Starting off Act II was Evan Guilford-Blake's surprisingly powerful play "Dreidel." It was not surprising that Guilford-Blake would write a powerful play, as many of his are quite profound, but that Onstage Atlanta would include such a powerful piece in the midst of all these slapstick farces. However, it really created a nice contrast, and kept us engaged throughout. It was such a beautiful story, of a young girl (played by Amy Morrow in monologue, and Abra L Thurmond in flashback) receiving a dreidel from her now-deceased grandfather (played by DeWayne Morgan). She tells the story of how he first made the dreidel, and then how he passed it on to her. It is told with such conviction, and the combination of live-action with shadow puppets really made the story come to life. My wife cried during this one.

Next up were two plays that I wrote: "Rebel Without a Claus" and "Mrs. Claus Gets Menopause". Of course, it's hard to be impartial on these, but I'll try. I thought the cast of both did a magnificent job - and the direction was spot-on in both as well. Unfortunately, I felt the script of "Menopause" was not as strong as I first thought. It was funny - the audience laughed, but I found myself being very critical of my own writing. Not at all by the performances - Nat Martin as Santa, and Lory Cox as Mrs. Claus were both spot on in their roles, and the direction by Barry West really captured what I was going for - but I still think the dialogue could have been structured better. That is my new New Year's Resolution - to fix "Mrs. Claus Gets Menopause"... Meanwhile, "Rebel Without a Claus" ended up being even funnier than I anticipated. I owe much of the comedy to the sound effects designed by Sylvia Veith. Also, the performances by Charlie Miller as Young Santa, Judith Beasley as Mrs. Claus, and J Marcelo Banderas as Santa's older brother Arthur, really brought this play to life in a way that was even better than I expected!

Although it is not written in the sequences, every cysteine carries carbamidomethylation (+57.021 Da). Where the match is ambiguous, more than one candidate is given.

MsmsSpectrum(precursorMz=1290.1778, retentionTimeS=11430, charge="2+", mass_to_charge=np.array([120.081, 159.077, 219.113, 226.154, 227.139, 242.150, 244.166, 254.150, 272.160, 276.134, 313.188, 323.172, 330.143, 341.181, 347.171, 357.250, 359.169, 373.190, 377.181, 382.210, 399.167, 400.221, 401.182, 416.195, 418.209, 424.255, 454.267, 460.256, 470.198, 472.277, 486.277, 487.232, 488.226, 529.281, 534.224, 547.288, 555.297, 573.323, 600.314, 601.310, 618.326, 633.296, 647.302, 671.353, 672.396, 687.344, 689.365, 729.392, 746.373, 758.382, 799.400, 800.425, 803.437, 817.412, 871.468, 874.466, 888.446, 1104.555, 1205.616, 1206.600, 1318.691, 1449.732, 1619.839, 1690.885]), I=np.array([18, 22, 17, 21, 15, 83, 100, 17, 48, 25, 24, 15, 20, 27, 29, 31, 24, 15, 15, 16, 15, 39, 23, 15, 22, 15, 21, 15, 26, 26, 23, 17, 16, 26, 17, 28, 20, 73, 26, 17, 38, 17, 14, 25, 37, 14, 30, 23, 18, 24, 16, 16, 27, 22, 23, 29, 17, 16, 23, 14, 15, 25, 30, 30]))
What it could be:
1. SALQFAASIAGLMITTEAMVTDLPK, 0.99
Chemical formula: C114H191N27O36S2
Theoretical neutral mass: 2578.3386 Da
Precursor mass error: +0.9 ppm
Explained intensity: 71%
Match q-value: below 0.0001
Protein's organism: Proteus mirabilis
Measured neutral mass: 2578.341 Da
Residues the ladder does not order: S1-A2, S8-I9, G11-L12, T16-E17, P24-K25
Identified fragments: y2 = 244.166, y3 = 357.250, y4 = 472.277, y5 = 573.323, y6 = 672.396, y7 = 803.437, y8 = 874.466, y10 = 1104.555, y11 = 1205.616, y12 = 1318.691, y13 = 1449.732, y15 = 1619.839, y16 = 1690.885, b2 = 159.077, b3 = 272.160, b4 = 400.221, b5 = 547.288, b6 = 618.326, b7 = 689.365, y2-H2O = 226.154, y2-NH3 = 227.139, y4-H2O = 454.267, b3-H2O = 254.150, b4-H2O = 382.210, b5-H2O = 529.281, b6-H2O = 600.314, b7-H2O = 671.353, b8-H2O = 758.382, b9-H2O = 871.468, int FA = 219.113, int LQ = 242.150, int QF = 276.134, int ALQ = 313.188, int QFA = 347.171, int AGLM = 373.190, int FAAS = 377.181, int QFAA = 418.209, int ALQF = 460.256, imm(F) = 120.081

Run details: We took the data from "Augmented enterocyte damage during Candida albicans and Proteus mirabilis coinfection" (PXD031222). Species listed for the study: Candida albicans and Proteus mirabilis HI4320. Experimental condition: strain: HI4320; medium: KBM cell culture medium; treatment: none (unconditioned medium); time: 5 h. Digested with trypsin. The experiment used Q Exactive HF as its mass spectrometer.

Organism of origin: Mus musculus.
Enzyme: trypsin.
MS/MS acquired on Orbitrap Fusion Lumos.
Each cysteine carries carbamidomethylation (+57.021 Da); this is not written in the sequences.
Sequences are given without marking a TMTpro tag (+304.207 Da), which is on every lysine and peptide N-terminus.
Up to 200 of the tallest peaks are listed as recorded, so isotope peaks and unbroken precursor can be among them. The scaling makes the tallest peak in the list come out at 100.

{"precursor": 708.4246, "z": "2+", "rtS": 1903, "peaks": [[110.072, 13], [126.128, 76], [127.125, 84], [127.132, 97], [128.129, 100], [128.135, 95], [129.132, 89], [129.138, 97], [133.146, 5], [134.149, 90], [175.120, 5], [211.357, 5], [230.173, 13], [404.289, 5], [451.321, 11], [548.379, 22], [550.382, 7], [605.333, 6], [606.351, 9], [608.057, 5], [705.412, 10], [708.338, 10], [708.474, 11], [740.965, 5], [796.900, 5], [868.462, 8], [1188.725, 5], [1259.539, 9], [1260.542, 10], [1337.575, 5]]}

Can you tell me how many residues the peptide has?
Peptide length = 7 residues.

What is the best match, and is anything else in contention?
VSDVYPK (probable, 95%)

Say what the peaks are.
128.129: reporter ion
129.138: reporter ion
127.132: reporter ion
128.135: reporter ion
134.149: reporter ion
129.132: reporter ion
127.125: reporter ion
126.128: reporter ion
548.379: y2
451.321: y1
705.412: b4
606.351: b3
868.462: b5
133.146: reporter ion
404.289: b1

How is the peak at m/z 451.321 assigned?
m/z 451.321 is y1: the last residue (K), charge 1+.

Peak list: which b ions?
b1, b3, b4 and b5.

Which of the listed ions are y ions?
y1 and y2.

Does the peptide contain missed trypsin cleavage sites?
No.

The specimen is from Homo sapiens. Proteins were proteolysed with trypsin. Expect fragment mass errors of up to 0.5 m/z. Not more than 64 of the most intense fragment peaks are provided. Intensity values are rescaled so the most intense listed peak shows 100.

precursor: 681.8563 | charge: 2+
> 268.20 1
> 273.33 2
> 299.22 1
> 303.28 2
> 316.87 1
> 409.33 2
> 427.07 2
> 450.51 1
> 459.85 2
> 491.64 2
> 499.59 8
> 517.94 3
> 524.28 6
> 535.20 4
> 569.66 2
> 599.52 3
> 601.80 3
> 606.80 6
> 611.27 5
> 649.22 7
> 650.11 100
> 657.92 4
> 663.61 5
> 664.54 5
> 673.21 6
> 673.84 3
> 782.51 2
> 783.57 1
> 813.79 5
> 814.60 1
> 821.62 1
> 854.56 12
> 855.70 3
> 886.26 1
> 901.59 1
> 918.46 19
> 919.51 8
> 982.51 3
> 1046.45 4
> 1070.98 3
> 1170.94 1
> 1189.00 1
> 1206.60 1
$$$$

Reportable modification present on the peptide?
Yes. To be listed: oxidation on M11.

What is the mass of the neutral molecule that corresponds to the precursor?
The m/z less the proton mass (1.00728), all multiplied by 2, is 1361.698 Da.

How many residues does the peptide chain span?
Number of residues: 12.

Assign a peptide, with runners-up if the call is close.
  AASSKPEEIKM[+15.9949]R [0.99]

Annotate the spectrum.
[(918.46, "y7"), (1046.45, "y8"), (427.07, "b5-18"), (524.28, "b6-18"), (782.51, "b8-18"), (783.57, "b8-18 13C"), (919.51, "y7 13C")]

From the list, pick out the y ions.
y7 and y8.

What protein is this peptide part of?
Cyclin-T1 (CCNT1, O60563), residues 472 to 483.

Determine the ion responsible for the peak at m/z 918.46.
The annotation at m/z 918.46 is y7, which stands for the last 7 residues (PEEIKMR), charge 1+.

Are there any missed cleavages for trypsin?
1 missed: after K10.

Last up for the evening was "To Grandmother's House We Go... Against Our Better Judgment" by Greg Freier. What a wonderful cap to the evening. This was a deliciously dark and almost raunchy sketch of a dysfunctional family on their way to visit Grandma, who "smells like cheese." The performances in this one were incredible - especially Katy Clarke as the dysfunctional matriarch. She played a four-year old in "Squishy's Christmas" with such glee, and then transformed into the grouchiest, most convincing white trash mother you could imagine. It's strange to say this of a 10-minute comedy, but her performance was captivating. Also notable was DeWayne Morgan as the patriarch, J Marcelo Banderas as the son, and Candice Jackson as the daughter. All four were spot-on as a grouchy, unhappy white trash family, all driving in a car (beautifully staged, by the way, by directors Cathe Hall Payne and Abra L Thurmond). It tells you how good the writing and acting is, when the patriarch finally pulls out a gun and shoots his wife, and the audience is laughing hysterically.

All in all, the show balanced Christmas sweetness with anti-Christmas antipathy in a very funny, engaging, and sweetly endearing handful of shows. Kudos to all of the cast, crew, and playwrights involved!

Daniel Guyton

The Gift: An Aris Christmas
The Gift: An Aris Christmas
20th Century Blues
by Susan Miller
Live Arts Theatre
A Christmas Tuna
by Ed Howard, Joe Sears, Jaston William
Southside Theatre Guild
Almost, Maine
by John Cariani
Centerstage North Theatre
Another Night Before Christmas
by Sean Grennan & Leah Okimoto
Academy Theatre
Daddy Long Legs
by John Caird (book) and Paul Gordon (songs)
The Legacy Theatre
Its a Die Hard Candy Cane Holiday
by Marc Farley
Agathas: A Taste of Mystery
Its a Die Hard Candy Cane Holiday
by Marc Farley
Agathas: A Taste of Mystery
Midnight at the Masquerade
by The Murder Mystery Company
The Murder Mystery Company in Atlanta
The Gift: An Aris Christmas